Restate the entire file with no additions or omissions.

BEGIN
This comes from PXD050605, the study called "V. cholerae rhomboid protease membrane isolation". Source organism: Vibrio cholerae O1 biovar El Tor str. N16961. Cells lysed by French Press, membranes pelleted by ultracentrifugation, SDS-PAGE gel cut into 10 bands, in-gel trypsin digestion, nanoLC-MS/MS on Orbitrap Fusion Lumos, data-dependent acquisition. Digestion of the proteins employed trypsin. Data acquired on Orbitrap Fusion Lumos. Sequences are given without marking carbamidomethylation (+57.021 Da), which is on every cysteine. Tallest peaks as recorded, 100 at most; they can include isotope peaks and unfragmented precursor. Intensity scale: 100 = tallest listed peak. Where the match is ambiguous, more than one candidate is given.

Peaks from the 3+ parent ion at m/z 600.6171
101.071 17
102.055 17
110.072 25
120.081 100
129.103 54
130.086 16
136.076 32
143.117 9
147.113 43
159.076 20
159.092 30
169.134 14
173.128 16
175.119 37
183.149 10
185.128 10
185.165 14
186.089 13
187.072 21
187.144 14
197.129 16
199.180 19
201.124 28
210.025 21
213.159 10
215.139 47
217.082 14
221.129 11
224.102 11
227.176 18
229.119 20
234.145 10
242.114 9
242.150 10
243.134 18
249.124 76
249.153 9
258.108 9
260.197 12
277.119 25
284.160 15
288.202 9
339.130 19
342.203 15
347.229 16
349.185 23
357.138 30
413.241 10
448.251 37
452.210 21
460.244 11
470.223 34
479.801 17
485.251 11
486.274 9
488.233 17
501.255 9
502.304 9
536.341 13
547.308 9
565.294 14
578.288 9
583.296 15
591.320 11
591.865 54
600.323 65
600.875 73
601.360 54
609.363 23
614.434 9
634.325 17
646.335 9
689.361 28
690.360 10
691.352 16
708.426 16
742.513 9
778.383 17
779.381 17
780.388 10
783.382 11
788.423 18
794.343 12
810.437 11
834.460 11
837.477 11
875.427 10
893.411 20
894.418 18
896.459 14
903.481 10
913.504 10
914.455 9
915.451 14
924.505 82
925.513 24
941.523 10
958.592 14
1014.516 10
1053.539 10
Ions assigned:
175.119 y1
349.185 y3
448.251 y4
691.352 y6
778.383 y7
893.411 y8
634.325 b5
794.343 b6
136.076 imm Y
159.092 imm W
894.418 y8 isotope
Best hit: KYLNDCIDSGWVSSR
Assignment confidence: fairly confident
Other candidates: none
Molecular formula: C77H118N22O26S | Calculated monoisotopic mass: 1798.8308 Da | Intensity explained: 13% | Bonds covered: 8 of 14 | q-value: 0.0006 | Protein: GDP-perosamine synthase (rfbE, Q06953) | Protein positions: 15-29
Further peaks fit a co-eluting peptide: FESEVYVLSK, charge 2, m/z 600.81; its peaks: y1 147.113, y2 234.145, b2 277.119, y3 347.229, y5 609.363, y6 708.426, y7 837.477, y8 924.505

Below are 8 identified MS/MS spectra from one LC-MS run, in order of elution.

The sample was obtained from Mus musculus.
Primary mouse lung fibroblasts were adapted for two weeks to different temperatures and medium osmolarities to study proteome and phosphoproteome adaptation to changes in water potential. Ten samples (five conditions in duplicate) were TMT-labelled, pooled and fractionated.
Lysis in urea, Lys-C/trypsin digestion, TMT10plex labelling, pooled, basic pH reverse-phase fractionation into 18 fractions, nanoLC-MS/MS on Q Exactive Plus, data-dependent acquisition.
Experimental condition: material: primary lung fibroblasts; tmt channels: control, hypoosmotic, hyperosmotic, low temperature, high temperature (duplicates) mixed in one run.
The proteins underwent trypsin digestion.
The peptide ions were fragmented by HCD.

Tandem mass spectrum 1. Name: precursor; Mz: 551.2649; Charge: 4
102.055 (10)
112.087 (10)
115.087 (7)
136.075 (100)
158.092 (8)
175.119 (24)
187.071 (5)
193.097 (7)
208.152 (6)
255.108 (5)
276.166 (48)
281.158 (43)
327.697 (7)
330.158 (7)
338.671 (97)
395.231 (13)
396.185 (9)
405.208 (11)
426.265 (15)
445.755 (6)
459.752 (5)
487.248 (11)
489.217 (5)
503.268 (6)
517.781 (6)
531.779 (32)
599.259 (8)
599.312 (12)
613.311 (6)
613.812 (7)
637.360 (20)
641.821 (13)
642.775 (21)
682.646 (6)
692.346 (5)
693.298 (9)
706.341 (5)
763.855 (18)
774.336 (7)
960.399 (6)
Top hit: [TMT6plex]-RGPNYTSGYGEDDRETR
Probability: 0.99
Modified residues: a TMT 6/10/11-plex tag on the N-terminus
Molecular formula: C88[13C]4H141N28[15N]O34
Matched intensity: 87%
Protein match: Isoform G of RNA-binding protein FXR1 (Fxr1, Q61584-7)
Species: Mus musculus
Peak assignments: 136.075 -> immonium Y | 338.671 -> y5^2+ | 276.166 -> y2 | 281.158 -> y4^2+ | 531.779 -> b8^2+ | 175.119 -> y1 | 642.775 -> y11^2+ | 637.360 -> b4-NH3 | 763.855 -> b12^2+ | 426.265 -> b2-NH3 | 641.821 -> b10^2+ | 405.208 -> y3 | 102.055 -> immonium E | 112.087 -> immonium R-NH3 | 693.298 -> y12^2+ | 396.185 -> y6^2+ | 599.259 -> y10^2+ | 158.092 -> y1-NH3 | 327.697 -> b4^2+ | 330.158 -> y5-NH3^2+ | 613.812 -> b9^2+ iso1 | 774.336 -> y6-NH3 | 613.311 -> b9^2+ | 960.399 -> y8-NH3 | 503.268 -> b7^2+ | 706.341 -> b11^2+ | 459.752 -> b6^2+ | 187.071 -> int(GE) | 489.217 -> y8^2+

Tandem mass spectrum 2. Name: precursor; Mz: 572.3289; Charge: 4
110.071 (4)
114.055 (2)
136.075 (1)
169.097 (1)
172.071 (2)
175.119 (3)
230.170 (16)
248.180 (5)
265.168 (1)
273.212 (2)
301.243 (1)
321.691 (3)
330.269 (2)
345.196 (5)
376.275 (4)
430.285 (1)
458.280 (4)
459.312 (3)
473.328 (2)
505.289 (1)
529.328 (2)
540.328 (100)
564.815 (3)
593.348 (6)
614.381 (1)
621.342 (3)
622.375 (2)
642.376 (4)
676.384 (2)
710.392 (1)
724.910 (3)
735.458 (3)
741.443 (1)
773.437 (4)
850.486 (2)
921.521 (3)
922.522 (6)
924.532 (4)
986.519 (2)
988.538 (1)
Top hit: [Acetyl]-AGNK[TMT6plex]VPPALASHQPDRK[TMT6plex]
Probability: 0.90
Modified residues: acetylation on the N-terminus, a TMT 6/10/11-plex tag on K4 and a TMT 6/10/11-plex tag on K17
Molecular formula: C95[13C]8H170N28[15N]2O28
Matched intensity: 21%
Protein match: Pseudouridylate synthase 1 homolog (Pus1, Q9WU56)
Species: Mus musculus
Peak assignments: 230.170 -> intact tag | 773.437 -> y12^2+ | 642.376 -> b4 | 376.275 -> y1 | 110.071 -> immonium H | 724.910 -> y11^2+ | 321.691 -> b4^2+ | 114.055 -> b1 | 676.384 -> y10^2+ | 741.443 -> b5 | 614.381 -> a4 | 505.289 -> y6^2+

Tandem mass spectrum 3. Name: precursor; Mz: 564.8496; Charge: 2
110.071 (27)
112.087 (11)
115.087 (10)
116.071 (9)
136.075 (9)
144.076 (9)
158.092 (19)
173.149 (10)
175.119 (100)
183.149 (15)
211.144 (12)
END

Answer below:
This comes from PXD050605, the study called "V. cholerae rhomboid protease membrane isolation". Source organism: Vibrio cholerae O1 biovar El Tor str. N16961. Cells lysed by French Press, membranes pelleted by ultracentrifugation, SDS-PAGE gel cut into 10 bands, in-gel trypsin digestion, nanoLC-MS/MS on Orbitrap Fusion Lumos, data-dependent acquisition. Digestion of the proteins employed trypsin. Data acquired on Orbitrap Fusion Lumos. Sequences are given without marking carbamidomethylation (+57.021 Da), which is on every cysteine. Tallest peaks as recorded, 100 at most; they can include isotope peaks and unfragmented precursor. Intensity scale: 100 = tallest listed peak. Where the match is ambiguous, more than one candidate is given.

Peaks from the 3+ parent ion at m/z 600.6171
101.071 17
102.055 17
110.072 25
120.081 100
129.103 54
130.086 16
136.076 32
143.117 9
147.113 43
159.076 20
159.092 30
169.134 14
173.128 16
175.119 37
183.149 10
185.128 10
185.165 14
186.089 13
187.072 21
187.144 14
197.129 16
199.180 19
201.124 28
210.025 21
213.159 10
215.139 47
217.082 14
221.129 11
224.102 11
227.176 18
229.119 20
234.145 10
242.114 9
242.150 10
243.134 18
249.124 76
249.153 9
258.108 9
260.197 12
277.119 25
284.160 15
288.202 9
339.130 19
342.203 15
347.229 16
349.185 23
357.138 30
413.241 10
448.251 37
452.210 21
460.244 11
470.223 34
479.801 17
485.251 11
486.274 9
488.233 17
501.255 9
502.304 9
536.341 13
547.308 9
565.294 14
578.288 9
583.296 15
591.320 11
591.865 54
600.323 65
600.875 73
601.360 54
609.363 23
614.434 9
634.325 17
646.335 9
689.361 28
690.360 10
691.352 16
708.426 16
742.513 9
778.383 17
779.381 17
780.388 10
783.382 11
788.423 18
794.343 12
810.437 11
834.460 11
837.477 11
875.427 10
893.411 20
894.418 18
896.459 14
903.481 10
913.504 10
914.455 9
915.451 14
924.505 82
925.513 24
941.523 10
958.592 14
1014.516 10
1053.539 10
Ions assigned:
175.119 y1
349.185 y3
448.251 y4
691.352 y6
778.383 y7
893.411 y8
634.325 b5
794.343 b6
136.076 imm Y
159.092 imm W
894.418 y8 isotope
Best hit: KYLNDCIDSGWVSSR
Assignment confidence: fairly confident
Other candidates: none
Molecular formula: C77H118N22O26S | Calculated monoisotopic mass: 1798.8308 Da | Intensity explained: 13% | Bonds covered: 8 of 14 | q-value: 0.0006 | Protein: GDP-perosamine synthase (rfbE, Q06953) | Protein positions: 15-29
Further peaks fit a co-eluting peptide: FESEVYVLSK, charge 2, m/z 600.81; its peaks: y1 147.113, y2 234.145, b2 277.119, y3 347.229, y5 609.363, y6 708.426, y7 837.477, y8 924.505

Below are 8 identified MS/MS spectra from one LC-MS run, in order of elution.

The sample was obtained from Mus musculus.
Primary mouse lung fibroblasts were adapted for two weeks to different temperatures and medium osmolarities to study proteome and phosphoproteome adaptation to changes in water potential. Ten samples (five conditions in duplicate) were TMT-labelled, pooled and fractionated.
Lysis in urea, Lys-C/trypsin digestion, TMT10plex labelling, pooled, basic pH reverse-phase fractionation into 18 fractions, nanoLC-MS/MS on Q Exactive Plus, data-dependent acquisition.
Experimental condition: material: primary lung fibroblasts; tmt channels: control, hypoosmotic, hyperosmotic, low temperature, high temperature (duplicates) mixed in one run.
The proteins underwent trypsin digestion.
The peptide ions were fragmented by HCD.

Tandem mass spectrum 1. Name: precursor; Mz: 551.2649; Charge: 4
102.055 (10)
112.087 (10)
115.087 (7)
136.075 (100)
158.092 (8)
175.119 (24)
187.071 (5)
193.097 (7)
208.152 (6)
255.108 (5)
276.166 (48)
281.158 (43)
327.697 (7)
330.158 (7)
338.671 (97)
395.231 (13)
396.185 (9)
405.208 (11)
426.265 (15)
445.755 (6)
459.752 (5)
487.248 (11)
489.217 (5)
503.268 (6)
517.781 (6)
531.779 (32)
599.259 (8)
599.312 (12)
613.311 (6)
613.812 (7)
637.360 (20)
641.821 (13)
642.775 (21)
682.646 (6)
692.346 (5)
693.298 (9)
706.341 (5)
763.855 (18)
774.336 (7)
960.399 (6)
Top hit: [TMT6plex]-RGPNYTSGYGEDDRETR
Probability: 0.99
Modified residues: a TMT 6/10/11-plex tag on the N-terminus
Molecular formula: C88[13C]4H141N28[15N]O34
Matched intensity: 87%
Protein match: Isoform G of RNA-binding protein FXR1 (Fxr1, Q61584-7)
Species: Mus musculus
Peak assignments: 136.075 -> immonium Y | 338.671 -> y5^2+ | 276.166 -> y2 | 281.158 -> y4^2+ | 531.779 -> b8^2+ | 175.119 -> y1 | 642.775 -> y11^2+ | 637.360 -> b4-NH3 | 763.855 -> b12^2+ | 426.265 -> b2-NH3 | 641.821 -> b10^2+ | 405.208 -> y3 | 102.055 -> immonium E | 112.087 -> immonium R-NH3 | 693.298 -> y12^2+ | 396.185 -> y6^2+ | 599.259 -> y10^2+ | 158.092 -> y1-NH3 | 327.697 -> b4^2+ | 330.158 -> y5-NH3^2+ | 613.812 -> b9^2+ iso1 | 774.336 -> y6-NH3 | 613.311 -> b9^2+ | 960.399 -> y8-NH3 | 503.268 -> b7^2+ | 706.341 -> b11^2+ | 459.752 -> b6^2+ | 187.071 -> int(GE) | 489.217 -> y8^2+

Tandem mass spectrum 2. Name: precursor; Mz: 572.3289; Charge: 4
110.071 (4)
114.055 (2)
136.075 (1)
169.097 (1)
172.071 (2)
175.119 (3)
230.170 (16)
248.180 (5)
265.168 (1)
273.212 (2)
301.243 (1)
321.691 (3)
330.269 (2)
345.196 (5)
376.275 (4)
430.285 (1)
458.280 (4)
459.312 (3)
473.328 (2)
505.289 (1)
529.328 (2)
540.328 (100)
564.815 (3)
593.348 (6)
614.381 (1)
621.342 (3)
622.375 (2)
642.376 (4)
676.384 (2)
710.392 (1)
724.910 (3)
735.458 (3)
741.443 (1)
773.437 (4)
850.486 (2)
921.521 (3)
922.522 (6)
924.532 (4)
986.519 (2)
988.538 (1)
Top hit: [Acetyl]-AGNK[TMT6plex]VPPALASHQPDRK[TMT6plex]
Probability: 0.90
Modified residues: acetylation on the N-terminus, a TMT 6/10/11-plex tag on K4 and a TMT 6/10/11-plex tag on K17
Molecular formula: C95[13C]8H170N28[15N]2O28
Matched intensity: 21%
Protein match: Pseudouridylate synthase 1 homolog (Pus1, Q9WU56)
Species: Mus musculus
Peak assignments: 230.170 -> intact tag | 773.437 -> y12^2+ | 642.376 -> b4 | 376.275 -> y1 | 110.071 -> immonium H | 724.910 -> y11^2+ | 321.691 -> b4^2+ | 114.055 -> b1 | 676.384 -> y10^2+ | 741.443 -> b5 | 614.381 -> a4 | 505.289 -> y6^2+

Tandem mass spectrum 3. Name: precursor; Mz: 564.8496; Charge: 2
110.071 (27)
112.087 (11)
115.087 (10)
116.071 (9)
136.075 (9)
144.076 (9)
158.092 (19)
173.149 (10)
175.119 (100)
183.149 (15)
211.144 (12)